For more information on Amanda Parry Oglesbee, visit her website at:  https://amandaoglesbee.com/

 

"Yadahta:wak Hihšönya:nö' (Father & Son - They Make Things)”

Peter & Mike Jones

Exhibit took place June 12th to July 24th 2021

Pottery, sculpture, and paintings by renowned artists Peter and Mike Jones. The work of both artists reflect their Native heritage and issues that have impacted the Hodínöhsö:ni:h “People of the Long House”.

Internationally renown potter and sculptor Peter Jones, whose work is “neo-traditional” a modern take on pre-colonization Iroquois pottery forms that had died out in the 1500’s. Peter studied under Hopi artist Otellie Loloma while attending the Institute of the American Indian Art in New Mexico. His work is in private and public collections world-wide, including the Smithsonian National Museum of the American Indian and Heard Museum. Mike Jones, who learned pottery from his father Peter, also paints and sculpts, taking inspiration from a diverse set of Native and Non-Native artists such as T.C. Cannon, Dan Namingha, Earl Bliss, M.C. Escher and Gustav Klimt among others. Mike’s work is in collections nationwide, including the Heard Museum, the Iroquois Indian Museum, and the Indian Arts and Crafts Board.

“This project is made possible with funds from the Decentralization Program, a regrant program of the New York State Council on the Arts with the support of Governor Andrew M. Cuomo and the New York State Legislature and administered by Tri-County Arts Council”

“A House for a Home”

This was a special exhibit at the Tri-County Arts Council on Monday, June 7th 6PM-8PM!

“A House for a Home” was an Art from the Heart project done by 30 Olean Middle School students who created over 60 wonderful ceramic ornaments in the shape of houses. These ceramic houses will be for sale to raise funds for a permanent home for Ugandan orphans. Cari Matejka, an Olean Teacher, started Literacy of Love to help destitute children and orphans in Uganda find hope and a future! She teamed up with fellow teacher Laura Hamed and Tara Dedrick, a recently retired teacher and ceramics instructor at TCAC to organize the project.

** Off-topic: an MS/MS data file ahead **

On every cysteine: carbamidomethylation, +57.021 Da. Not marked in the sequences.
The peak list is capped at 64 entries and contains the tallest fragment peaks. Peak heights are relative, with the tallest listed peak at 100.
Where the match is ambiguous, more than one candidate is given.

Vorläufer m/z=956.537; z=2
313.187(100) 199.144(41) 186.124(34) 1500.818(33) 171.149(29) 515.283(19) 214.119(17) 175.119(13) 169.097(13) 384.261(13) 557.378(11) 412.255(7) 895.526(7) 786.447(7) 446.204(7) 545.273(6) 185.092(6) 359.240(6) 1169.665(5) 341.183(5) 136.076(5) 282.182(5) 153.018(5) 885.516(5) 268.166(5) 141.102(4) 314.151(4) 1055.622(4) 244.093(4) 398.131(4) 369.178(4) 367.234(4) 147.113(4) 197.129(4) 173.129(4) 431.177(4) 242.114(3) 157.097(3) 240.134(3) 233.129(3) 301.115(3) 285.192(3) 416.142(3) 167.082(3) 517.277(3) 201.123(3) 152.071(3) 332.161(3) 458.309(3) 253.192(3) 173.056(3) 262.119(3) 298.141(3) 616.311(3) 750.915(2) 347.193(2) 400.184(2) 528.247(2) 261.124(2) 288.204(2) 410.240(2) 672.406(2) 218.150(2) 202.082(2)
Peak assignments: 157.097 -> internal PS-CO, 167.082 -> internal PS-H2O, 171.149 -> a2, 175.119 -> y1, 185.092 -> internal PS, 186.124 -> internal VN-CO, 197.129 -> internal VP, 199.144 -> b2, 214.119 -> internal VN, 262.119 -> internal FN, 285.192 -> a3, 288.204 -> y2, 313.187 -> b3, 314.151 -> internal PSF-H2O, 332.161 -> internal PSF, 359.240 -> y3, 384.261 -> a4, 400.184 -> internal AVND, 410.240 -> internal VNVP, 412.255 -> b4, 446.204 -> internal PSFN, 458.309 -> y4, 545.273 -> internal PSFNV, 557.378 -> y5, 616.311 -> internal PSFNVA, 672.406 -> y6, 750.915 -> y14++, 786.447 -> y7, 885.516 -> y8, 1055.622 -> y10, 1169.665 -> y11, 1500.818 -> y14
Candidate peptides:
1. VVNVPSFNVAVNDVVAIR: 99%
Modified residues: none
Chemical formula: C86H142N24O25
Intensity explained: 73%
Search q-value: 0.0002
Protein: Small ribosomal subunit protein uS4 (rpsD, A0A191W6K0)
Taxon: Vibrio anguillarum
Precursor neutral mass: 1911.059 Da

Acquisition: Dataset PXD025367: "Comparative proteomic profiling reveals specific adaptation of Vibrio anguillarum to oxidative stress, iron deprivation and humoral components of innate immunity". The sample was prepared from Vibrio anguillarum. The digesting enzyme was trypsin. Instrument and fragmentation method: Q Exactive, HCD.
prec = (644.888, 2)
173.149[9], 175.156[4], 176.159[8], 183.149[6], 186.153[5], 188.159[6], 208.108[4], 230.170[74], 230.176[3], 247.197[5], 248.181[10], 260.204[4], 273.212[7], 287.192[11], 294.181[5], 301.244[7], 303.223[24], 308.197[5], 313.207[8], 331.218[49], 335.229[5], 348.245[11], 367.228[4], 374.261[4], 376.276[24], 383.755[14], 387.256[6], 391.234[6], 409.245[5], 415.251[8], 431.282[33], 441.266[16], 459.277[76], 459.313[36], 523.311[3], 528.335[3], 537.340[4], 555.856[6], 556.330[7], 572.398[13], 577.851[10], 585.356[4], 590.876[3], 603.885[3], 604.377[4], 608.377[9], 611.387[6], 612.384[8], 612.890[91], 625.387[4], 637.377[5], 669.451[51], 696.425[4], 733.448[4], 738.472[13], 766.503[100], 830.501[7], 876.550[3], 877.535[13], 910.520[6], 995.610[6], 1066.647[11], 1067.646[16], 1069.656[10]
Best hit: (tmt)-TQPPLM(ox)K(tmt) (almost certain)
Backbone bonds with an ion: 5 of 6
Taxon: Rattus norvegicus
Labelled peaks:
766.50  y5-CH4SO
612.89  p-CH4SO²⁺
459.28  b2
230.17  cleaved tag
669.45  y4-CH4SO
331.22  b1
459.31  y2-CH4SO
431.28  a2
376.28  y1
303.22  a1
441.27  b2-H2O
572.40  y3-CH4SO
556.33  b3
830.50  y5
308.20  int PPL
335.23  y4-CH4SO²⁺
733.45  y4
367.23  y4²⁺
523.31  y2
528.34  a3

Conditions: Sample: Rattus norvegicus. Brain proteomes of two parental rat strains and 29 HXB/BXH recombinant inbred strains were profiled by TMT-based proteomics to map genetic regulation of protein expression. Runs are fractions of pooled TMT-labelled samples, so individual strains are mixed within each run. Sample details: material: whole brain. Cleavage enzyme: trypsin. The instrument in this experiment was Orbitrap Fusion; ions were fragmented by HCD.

This exciting one evening event was open to the public and all were welcome to come and collect the handmade ceramic ornaments and support a worthy cause.
The houses are also for sale after the exhibition at: https://www.literacyoflove.com/the-project/ and also at the Tri-County Artisan Market located inside the Arts Council at 110 West State Street in Olean!

"Maestro Moods”

Watercolor & Mixed Media by Peg Bothner

Was on Display during April 16th to May 22nd 2021

Pottery, sculpture, and paintings by renowned artists Peter and Mike Jones. The work of both artists reflect their Native heritage and issues that have impacted the Hodínöhsö:ni:h “People of the Long House”.

Internationally renown potter and sculptor Peter Jones, whose work is “neo-traditional” a modern take on pre-colonization Iroquois pottery forms that had died out in the 1500’s. Peter studied under Hopi artist Otellie Loloma while attending the Institute of the American Indian Art in New Mexico. His work is in private and public collections world-wide, including the Smithsonian National Museum of the American Indian and Heard Museum. Mike Jones, who learned pottery from his father Peter, also paints and sculpts, taking inspiration from a diverse set of Native and Non-Native artists such as T.C. Cannon, Dan Namingha, Earl Bliss, M.C. Escher and Gustav Klimt among others. Mike’s work is in collections nationwide, including the Heard Museum, the Iroquois Indian Museum, and the Indian Arts and Crafts Board.

“This project is made possible with funds from the Decentralization Program, a regrant program of the New York State Council on the Arts with the support of Governor Andrew M. Cuomo and the New York State Legislature and administered by Tri-County Arts Council”